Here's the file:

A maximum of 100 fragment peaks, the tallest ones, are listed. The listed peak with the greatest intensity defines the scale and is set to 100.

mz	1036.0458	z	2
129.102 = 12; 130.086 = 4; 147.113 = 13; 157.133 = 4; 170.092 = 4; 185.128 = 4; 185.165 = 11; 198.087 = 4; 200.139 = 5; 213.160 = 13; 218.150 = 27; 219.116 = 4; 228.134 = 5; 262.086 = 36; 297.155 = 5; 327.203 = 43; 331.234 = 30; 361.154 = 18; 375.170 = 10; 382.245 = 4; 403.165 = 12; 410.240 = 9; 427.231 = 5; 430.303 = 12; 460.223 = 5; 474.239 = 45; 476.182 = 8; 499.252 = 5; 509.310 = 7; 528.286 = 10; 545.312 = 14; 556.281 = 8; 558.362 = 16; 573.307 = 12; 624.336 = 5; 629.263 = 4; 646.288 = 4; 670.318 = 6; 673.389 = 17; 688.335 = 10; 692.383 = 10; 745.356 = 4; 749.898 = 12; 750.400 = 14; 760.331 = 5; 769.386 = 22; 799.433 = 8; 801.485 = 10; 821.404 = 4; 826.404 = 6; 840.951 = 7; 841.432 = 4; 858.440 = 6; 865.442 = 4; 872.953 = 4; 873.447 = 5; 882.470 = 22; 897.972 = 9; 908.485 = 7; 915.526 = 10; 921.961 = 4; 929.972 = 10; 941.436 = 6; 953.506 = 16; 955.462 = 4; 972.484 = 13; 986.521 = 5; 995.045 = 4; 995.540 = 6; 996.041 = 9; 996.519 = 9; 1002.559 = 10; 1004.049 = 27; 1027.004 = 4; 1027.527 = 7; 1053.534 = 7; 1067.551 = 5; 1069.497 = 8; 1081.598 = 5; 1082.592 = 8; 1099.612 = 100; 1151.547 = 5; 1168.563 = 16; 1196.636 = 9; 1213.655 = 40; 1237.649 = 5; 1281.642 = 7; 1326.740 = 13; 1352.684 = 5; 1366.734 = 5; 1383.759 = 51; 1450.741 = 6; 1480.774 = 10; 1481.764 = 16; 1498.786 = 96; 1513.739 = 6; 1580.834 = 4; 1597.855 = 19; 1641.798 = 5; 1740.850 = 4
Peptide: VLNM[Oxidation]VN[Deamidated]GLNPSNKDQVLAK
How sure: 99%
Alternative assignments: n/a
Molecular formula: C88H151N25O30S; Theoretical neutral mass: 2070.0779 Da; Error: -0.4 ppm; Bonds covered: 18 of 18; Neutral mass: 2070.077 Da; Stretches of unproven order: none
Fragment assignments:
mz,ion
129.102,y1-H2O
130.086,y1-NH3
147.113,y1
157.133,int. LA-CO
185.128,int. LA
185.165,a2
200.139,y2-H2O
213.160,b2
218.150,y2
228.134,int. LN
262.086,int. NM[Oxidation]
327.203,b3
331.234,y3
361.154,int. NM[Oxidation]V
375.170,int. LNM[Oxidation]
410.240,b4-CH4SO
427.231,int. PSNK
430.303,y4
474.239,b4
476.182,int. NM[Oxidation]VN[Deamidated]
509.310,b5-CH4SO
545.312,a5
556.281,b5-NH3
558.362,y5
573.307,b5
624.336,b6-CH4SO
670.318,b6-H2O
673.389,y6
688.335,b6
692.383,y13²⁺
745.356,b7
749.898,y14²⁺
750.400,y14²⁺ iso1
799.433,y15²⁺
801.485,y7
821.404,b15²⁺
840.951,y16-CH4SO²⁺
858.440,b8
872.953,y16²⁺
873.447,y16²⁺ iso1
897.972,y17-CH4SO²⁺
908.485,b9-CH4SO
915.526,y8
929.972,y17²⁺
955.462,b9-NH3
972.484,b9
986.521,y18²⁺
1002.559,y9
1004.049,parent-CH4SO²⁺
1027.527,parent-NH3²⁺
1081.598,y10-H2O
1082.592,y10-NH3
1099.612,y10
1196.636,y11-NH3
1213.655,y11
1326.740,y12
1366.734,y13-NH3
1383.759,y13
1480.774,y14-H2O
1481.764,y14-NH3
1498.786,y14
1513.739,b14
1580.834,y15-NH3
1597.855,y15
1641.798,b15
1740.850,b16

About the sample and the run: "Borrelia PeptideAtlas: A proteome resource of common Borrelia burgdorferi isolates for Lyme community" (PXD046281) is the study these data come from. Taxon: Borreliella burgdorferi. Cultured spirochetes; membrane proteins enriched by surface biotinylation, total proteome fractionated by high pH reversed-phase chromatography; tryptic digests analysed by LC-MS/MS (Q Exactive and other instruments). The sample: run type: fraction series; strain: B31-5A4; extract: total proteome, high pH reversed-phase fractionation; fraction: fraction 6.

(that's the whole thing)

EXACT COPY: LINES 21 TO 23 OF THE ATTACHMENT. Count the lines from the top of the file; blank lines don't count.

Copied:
327.203,b3
331.234,y3
361.154,int. NM[Oxidation]V